A total of 629,485 Tennesseans cast ballots during the early voting period, a 14.6 percent decline from the total of 736,885 in 2010, the last mid-term election, according to the state Division of Elections website. In 2012, a presidential election year, early voter turnout in Tennessee was 1,407,021.
Some elaboration from The Tennessean:
Whether the explanation for lighter turnout is that voters are waiting longer to make a decision because of the four constitutional amendments on the ballot, or there is widespread disinterest because of the lack of sexy, competitive races, will be determined at the polls Tuesday.
“While there has been a steady trend toward early voting, we think voters may be taking longer to make up their minds this year,” said Blake Fontenay, communications director for the Secretary of State. “We have seen voting totals increase steadily each day.”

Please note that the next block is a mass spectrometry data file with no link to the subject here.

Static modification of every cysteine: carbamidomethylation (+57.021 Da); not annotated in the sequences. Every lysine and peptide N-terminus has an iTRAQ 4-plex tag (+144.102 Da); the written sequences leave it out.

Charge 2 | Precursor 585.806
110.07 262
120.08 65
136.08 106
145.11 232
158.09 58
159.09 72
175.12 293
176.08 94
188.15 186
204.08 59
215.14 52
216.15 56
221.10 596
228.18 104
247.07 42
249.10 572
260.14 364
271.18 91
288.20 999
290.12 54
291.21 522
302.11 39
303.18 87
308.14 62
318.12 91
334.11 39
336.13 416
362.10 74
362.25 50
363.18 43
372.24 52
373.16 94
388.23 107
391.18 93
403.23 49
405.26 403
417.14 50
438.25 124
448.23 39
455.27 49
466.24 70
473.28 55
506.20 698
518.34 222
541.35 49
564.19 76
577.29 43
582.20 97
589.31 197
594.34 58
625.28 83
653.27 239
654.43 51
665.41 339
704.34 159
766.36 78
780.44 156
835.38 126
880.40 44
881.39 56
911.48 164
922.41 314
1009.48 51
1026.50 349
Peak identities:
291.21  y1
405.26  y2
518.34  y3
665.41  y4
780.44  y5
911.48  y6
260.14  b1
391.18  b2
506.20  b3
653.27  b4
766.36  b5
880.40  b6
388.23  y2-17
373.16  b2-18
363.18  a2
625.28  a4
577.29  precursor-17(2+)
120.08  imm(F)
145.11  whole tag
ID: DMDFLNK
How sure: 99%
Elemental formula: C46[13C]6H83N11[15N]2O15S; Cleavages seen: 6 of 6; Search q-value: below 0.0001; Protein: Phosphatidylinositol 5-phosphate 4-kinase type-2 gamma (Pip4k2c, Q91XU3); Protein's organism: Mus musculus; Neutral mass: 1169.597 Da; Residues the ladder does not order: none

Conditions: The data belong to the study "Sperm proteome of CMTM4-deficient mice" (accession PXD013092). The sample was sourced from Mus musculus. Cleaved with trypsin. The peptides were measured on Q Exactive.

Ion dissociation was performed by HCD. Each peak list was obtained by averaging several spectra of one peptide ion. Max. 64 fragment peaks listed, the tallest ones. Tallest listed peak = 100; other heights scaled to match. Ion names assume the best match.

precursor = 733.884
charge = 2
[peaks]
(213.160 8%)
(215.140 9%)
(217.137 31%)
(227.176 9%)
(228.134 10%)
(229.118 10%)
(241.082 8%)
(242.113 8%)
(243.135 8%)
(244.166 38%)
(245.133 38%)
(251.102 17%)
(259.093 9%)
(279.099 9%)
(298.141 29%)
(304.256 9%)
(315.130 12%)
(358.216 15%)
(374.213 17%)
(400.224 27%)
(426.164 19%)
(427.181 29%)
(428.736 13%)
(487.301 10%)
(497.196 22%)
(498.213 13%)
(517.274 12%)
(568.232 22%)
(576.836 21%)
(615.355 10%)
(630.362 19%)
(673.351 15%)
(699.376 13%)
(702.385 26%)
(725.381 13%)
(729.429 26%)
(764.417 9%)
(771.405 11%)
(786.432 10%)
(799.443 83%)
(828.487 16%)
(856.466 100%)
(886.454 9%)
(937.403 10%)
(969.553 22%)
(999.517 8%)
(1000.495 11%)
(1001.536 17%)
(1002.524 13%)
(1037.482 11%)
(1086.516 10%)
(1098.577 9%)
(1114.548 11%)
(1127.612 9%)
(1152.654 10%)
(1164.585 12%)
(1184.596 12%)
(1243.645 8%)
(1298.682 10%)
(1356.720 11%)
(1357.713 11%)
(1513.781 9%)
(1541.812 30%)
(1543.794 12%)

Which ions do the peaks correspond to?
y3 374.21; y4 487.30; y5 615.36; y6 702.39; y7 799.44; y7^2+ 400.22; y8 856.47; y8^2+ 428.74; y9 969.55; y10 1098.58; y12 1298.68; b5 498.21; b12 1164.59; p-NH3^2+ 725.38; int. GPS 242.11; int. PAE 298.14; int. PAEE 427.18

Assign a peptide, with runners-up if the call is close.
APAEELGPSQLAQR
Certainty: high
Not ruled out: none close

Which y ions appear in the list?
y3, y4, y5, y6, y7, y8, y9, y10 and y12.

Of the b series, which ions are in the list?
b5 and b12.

Davidson County is a good example. During the first five days of early voting 2,546 ballots were cast. On Thursday, 13,138 voters cast ballots. Total early voting in Davidson County was 65,831 this year versus 73,331 in 2010, a 9.1 percent decrease.
Williamson County turnout slowed on Thursday. Total early turnout was 9.5 percent below 2010. Through the first 13 days of voting, Williamson was running just 6 percent behind the 2010 vote.
One of the biggest declines in early turnout was Shelby County, the state’s largest county. Early voting was down 22.8 percent from 2010. In 2010, 109,680 voters cast their ballots early versus 84,723 this year.
Knox County and Hamilton County bucked the downward trend from 2010. Knox finished with 57,024 voters casting early ballots, up 92 from 2010, and Hamilton County saw an increase of 210 early voters to 27,542.